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Watts water pressure gauge questions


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We are traveling for a few months and I need to either validate or change my understanding of what my water pressure gauge is telling me.

My gauge is hooked to the water inlet on the trailer and I then hook the fresh water hose to the gauge then to the fresh water spigot. When I turn the water on at the spigot I have always assumed that the displayed pressure is the pressure in the park.

I then turn a faucet in the trailer on and watch what the pressure guage says is going into the water system and adjust to 55-60 psi. The reason I ask is that this park has signs that indicate that pressure can exceed 110 lbs.

 

So the two questions are:

Is the pressure displayed on the gauge with all faucets off the source pressure? (105)

 

Is the pressure displayed on the gauge when the faucet is on the true pressure into my trailer? (58)

 

Thanks

Tim & Cheryl
2015 Mobile Suites 39 TKSB3
2009 Volvo 670 D13 I-Shift  “Walter”

Happily Living Somewhere In Nevada
 

 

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The pressure on the gauge is what it is set for. It should go on the faucet to also protect the hose. Set it once & forget it.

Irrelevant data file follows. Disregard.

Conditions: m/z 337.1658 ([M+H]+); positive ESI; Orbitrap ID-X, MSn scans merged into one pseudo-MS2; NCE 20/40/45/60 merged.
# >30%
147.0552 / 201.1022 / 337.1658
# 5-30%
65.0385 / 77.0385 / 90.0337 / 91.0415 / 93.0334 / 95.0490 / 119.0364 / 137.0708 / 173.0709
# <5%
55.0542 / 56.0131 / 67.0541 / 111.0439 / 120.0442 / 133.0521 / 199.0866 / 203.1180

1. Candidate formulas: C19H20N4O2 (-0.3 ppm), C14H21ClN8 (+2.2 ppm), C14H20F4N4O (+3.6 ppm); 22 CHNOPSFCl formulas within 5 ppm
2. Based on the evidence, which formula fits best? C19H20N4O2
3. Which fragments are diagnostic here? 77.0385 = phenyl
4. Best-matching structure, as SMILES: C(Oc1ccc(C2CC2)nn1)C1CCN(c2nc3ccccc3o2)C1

Ron

Thanks Ron,

 

I have my gauge inside the trailer, I don't' want someone to borrow my $100 pressure gauge on the water post.. I really don't care about my outside hose. I know I do not need to constantly change the setting, my question is the two readings. One when all faucets closed the other when one faucet opened.

Tim & Cheryl
2015 Mobile Suites 39 TKSB3
2009 Volvo 670 D13 I-Shift  “Walter”

Happily Living Somewhere In Nevada
 

 

649EF470-4F2A-4D47-8AB9-AFD3462E24F4.jpeg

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When you hook a gauge directly off the supply,(source), and open the supply valve you are seeing the supply line pressure.